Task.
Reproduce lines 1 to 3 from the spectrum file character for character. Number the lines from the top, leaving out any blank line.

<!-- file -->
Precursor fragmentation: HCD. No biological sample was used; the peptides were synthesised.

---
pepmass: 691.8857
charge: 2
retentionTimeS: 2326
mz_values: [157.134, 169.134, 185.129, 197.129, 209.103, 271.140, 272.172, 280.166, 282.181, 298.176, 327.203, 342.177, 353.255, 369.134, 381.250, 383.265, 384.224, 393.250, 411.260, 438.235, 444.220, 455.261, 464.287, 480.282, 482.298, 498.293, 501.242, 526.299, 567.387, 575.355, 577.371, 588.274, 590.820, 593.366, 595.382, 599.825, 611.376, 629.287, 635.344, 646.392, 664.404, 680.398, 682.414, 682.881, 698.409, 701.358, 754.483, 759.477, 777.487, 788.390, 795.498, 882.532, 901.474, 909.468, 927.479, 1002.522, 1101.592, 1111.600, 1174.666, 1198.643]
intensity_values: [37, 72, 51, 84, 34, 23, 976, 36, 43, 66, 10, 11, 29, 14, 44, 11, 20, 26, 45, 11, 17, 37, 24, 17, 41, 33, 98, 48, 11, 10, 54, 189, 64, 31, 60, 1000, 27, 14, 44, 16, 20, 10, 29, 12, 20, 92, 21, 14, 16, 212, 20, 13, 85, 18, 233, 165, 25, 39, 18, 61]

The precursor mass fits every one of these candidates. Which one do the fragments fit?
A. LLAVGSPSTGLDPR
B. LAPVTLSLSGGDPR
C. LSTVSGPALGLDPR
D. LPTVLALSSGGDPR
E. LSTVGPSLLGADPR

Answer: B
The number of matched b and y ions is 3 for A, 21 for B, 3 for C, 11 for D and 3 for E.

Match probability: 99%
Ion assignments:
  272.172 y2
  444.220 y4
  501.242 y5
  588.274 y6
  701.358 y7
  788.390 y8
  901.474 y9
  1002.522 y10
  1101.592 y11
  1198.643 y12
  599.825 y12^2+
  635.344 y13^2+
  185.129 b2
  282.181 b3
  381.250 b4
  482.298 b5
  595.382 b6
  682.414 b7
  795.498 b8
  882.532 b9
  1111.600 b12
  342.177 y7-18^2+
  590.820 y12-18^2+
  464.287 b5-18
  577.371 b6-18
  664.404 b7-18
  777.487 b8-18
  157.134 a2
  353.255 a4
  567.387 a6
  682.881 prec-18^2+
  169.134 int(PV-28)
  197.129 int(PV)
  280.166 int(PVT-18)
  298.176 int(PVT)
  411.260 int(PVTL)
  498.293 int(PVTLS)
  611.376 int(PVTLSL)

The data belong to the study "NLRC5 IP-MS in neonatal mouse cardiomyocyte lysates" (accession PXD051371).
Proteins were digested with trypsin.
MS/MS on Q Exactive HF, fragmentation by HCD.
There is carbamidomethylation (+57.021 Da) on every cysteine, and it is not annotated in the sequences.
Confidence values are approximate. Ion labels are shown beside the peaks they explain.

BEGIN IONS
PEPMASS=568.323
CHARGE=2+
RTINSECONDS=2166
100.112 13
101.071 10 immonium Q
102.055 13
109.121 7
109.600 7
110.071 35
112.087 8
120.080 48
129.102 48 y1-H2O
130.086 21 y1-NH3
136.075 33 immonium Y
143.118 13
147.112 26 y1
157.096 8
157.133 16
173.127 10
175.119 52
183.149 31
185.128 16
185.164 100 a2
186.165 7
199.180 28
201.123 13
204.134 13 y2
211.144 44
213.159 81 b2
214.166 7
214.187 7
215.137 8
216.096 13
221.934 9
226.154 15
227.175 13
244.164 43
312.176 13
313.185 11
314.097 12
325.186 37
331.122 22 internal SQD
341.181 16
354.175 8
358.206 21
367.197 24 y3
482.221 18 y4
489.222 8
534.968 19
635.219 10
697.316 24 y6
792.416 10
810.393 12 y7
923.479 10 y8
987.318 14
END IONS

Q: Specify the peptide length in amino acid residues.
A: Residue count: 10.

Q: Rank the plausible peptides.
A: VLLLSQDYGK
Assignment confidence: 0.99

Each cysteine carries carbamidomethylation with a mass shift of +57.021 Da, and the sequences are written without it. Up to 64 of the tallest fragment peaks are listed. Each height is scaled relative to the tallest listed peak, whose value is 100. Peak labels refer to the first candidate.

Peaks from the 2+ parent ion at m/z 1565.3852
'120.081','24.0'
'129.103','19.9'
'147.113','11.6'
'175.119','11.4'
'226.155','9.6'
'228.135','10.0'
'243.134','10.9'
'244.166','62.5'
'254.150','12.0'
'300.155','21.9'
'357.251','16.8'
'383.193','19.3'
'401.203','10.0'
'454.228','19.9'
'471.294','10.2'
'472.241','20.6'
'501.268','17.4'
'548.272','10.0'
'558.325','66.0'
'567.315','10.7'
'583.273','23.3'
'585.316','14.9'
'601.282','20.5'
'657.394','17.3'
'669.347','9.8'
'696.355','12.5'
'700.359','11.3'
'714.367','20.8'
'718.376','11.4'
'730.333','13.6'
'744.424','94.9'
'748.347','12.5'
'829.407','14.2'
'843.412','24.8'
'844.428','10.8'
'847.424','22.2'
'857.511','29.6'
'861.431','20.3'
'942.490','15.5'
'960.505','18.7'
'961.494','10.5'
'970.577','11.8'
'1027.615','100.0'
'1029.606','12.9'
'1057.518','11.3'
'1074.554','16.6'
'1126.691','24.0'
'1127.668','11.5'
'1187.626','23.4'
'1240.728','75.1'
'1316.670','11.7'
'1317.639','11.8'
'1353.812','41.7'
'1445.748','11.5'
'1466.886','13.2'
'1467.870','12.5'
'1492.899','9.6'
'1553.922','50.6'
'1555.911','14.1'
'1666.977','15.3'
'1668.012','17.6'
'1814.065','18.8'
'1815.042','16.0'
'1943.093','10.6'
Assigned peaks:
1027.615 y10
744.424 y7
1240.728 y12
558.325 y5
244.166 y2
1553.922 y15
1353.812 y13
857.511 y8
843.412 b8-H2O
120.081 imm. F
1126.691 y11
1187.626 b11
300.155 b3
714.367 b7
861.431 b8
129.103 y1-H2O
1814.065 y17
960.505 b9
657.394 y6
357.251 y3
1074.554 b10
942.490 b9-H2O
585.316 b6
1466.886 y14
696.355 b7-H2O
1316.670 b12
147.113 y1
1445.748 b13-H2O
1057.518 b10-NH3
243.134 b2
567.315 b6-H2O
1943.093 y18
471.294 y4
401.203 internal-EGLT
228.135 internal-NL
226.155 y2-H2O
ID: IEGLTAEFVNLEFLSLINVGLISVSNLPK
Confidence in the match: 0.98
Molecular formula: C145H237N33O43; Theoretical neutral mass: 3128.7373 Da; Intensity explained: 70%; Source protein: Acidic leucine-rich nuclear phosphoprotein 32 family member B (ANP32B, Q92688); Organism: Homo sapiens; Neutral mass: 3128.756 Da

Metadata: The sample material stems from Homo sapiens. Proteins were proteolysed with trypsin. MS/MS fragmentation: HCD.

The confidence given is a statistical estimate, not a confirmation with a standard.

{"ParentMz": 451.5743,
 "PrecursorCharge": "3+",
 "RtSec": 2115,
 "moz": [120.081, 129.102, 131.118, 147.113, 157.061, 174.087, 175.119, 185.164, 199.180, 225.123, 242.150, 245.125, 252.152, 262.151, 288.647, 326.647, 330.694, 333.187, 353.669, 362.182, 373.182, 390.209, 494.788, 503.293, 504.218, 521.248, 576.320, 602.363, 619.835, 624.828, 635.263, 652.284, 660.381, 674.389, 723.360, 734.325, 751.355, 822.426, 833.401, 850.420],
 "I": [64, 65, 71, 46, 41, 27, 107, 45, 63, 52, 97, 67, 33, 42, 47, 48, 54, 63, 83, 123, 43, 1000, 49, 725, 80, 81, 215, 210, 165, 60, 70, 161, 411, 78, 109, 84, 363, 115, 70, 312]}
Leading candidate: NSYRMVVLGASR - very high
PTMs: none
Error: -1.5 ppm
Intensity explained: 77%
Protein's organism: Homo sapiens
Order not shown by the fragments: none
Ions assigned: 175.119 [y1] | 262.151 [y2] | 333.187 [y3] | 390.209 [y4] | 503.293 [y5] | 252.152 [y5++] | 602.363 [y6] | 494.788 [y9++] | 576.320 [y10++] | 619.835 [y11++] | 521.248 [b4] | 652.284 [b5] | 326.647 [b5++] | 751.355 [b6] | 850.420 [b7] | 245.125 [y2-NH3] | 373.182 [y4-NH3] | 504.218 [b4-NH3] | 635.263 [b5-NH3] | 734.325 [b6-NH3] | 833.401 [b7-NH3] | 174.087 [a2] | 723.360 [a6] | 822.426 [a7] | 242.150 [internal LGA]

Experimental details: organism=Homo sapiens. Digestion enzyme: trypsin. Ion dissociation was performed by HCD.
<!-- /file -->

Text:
Precursor fragmentation: HCD. No biological sample was used; the peptides were synthesised.

---
pepmass: 691.8857